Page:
appeared changed. Her Majesty was just the same, however, and
treated me most kindly. Still, I was not comfortable, and heartily
wished myself back again in Shanghai. I stayed at the Court, going
through pretty much the same daily routine as before until the
second moon (March 1905), when I received a telegram summoning me
to Shanghai as my father had become worse, and was in a critical
condition and wished to see me. I showed Her Majesty the telegram
and waited for her decision. She commenced by telling me that my
father was a very old man, and therefore his chances of recovery
were not so great as if he were younger, finally winding up by
telling me that I could go to him at once. I again wished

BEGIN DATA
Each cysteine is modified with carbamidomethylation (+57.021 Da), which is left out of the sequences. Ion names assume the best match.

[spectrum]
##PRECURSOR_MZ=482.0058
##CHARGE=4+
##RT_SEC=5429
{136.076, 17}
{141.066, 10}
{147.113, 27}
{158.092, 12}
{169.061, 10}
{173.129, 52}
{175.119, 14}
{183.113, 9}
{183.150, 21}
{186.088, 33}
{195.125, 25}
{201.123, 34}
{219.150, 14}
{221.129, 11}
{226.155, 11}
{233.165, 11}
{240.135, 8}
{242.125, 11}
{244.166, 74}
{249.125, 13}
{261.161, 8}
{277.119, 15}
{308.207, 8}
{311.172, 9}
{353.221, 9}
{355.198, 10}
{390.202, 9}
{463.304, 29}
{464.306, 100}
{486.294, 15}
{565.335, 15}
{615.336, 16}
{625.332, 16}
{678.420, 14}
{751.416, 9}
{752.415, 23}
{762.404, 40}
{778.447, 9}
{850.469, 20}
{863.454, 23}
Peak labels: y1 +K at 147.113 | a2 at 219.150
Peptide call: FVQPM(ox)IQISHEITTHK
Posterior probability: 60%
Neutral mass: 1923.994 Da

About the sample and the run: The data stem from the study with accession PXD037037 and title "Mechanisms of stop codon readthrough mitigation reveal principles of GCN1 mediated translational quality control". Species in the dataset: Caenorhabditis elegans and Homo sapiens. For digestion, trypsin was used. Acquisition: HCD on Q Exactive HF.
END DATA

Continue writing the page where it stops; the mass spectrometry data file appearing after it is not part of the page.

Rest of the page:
everybody good-bye, fully expecting to return very soon; but this
was not to be. I found my father in a very dangerous condition,
and after a lingering illness, he died on the 18th of December,
1905. Of course we went into mourning for one hundred days which
in itself prevented my returning to the Court.

While in Shanghai I made many new friends and acquaintances and
gradually began to realize that after all, the attractions of
Court life had not been able to eradicate the influences which had
been brought to bear upon me while in Europe. At heart I was a
foreigner, educated in a foreign country, and, having already met
my husband the matter was soon settled and I became an American
citizen. However, I often look back to the two years I spent at
the Court of Her Majesty, the Empress Dowager of China, the most
eventful and happiest days of my girlhood.

Although I was not able to do much towards influencing Her Majesty
in the matter of reform, I still hope to live to see the day when
China shall wake up and take her proper place among the nations of
the world.